Thursday, October 13, 2011

Arrival of Cuba offshore oil rig delayed again

Arrival of Cuba offshore oil rig delayed again
Wed Oct 12, 2011 5:22pm EDT

* Delay the latest of many in long-awaited project
* Opponents fear oil will prop up Cuba communism
* Project has raised environmental fears in Florida
By Jeff Franks

HAVANA, Oct 12 (Reuters) - The arrival of a Chinese-built drilling rig
set to explore for oil in Cuban waters has been delayed again and is not
expected to reach the island until the second half of December, sources
close to the project said.

The delay is the latest of many as communist-run Cuba awaits the start
of a project it hopes will give a shot in the arm to its struggling
economic system.

The massive Scarabeo 9, which set sail from Singapore in late August,
had been expected in Cuba by early November, but was slowed by problems
not unusual for a newly built rig going to its first drilling
operations, people close to the project said this week.

The late December arrival means the first well, to be sunk in 5,600 feet
(1,700 metres) of water off Cuba's northern coast, may not be started
until January, the sources said.

They warned that further delays were possible as the rig makes its
journey halfway around the world after it was built in Yantai, China,
and completed in Singapore. It was said to be currently off the coast of
West Africa, although reports about its location varied.

Cuba had hoped to begin exploring for oil in its part of the Gulf of
Mexico several years ago, but the project has been put off by
construction delays and other issues.

The high-tech rig belongs to Saipem, the offshore unit for Italy's Eni
SpA, and has been contracted by Spain's Repsol YPFfor the Cuba project,
which is the island's first major exploration offshore.

It will be used to drill at least three wells, two by Repsol in a
consortium with Norway's Statoila unit of India's ONGC, and another by
Malaysia's Petronas in partnership with Russia's Gazprom Neft.

After that, plans for the project, which has been cloaked in secrecy,
are not clear, but may depend on the success of the first three wells, a
diplomatic source said.

If oil is found, it will take at least three years to begin production,
said the local manager for one of the companies involved.


Cuban officials have not said much publicly about the offshore
exploration, but make it clear in private conversations that oil would
help their troubled economy.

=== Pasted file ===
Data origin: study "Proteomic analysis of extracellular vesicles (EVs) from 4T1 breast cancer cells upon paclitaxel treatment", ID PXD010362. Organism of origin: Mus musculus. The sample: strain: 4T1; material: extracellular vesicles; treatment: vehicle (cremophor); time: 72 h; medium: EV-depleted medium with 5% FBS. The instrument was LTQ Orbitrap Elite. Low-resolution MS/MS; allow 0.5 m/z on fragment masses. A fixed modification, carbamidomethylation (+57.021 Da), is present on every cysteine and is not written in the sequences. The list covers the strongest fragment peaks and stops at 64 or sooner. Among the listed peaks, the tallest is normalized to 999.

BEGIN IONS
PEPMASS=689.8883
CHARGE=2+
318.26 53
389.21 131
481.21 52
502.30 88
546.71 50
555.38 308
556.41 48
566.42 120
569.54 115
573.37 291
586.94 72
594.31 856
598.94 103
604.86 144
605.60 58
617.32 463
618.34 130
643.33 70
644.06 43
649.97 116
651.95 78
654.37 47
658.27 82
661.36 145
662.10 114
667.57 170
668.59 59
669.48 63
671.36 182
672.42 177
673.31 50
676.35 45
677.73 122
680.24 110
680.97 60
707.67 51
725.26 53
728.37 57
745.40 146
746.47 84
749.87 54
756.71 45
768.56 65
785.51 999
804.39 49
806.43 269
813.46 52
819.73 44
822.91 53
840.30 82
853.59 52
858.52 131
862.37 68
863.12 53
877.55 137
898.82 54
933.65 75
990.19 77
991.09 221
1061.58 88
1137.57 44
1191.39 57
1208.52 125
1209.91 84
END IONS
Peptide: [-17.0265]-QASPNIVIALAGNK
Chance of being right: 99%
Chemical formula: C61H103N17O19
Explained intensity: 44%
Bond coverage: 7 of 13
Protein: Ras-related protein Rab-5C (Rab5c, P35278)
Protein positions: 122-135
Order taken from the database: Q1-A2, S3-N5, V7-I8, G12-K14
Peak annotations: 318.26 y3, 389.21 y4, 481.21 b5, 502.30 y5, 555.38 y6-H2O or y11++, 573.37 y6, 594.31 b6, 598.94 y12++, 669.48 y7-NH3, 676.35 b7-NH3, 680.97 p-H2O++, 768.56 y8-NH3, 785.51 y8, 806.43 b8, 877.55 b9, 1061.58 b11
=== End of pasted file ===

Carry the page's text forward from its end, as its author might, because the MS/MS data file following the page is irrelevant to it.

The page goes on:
Opponents of the Cuban government fear oil will be the salvation of the
communist system, which President Raul Castro is trying to preserve with
economic reforms. But that will depend in part on how much oil, if any,
is found.

Cuba has said it may have 20 billion barrels of oil in its 43,000 square
miles (111,370 square km) of the Gulf of Mexico, while the U.S.
Geological Survey has estimated 5 billion barrels, the figure more
broadly accepted in the oil world.

Cuba oil expert Jorge Pinon, a former president of Amoco Oil in Latin
America who is now at Florida International University, said the most
likely prospect if oil were found was that it would be a field closer to
the USGS estimate.

Owing to the fields and the probability they contain heavier oil, he
thinks only 30 percent to 40 percent of the reserves can be produced.

"If they find 5 billion barrels, you take 40 percent of that and it's 2
billion barrels," Pinon said.

The contracts with international partners call for Cuba to get 60
percent of the oil, which based on a 25-year reservoir life, would
equate to about 131,000 barrels a day.

That amount may or may not assure the survival of the Cuban system,
experts said, but would bring solid economic and political benefits,
including a better balance sheet for the cash-strapped island and oil

Cuba now gets 92,000 barrels a day from socialist ally Venezuela to help
meet internal demand, but Venezuelan President Hugo Chavez is battling
cancer, raising questions about how much longer the program will last.

The Cuban wells have raised environmental concerns because they will be
about 60 miles (96 km) from Florida, twice as close to the state as
drillers are allowed in U.S. waters.

A blowout like BP experienced last year off the coast of Louisiana could
douse both Cuba and Florida with oil.

To alleviate concerns, Repsol will follow through on an offer it made to
invite U.S. Coast Guard officials to inspect the rig when it reaches
Trinidad and Tobago, sources said.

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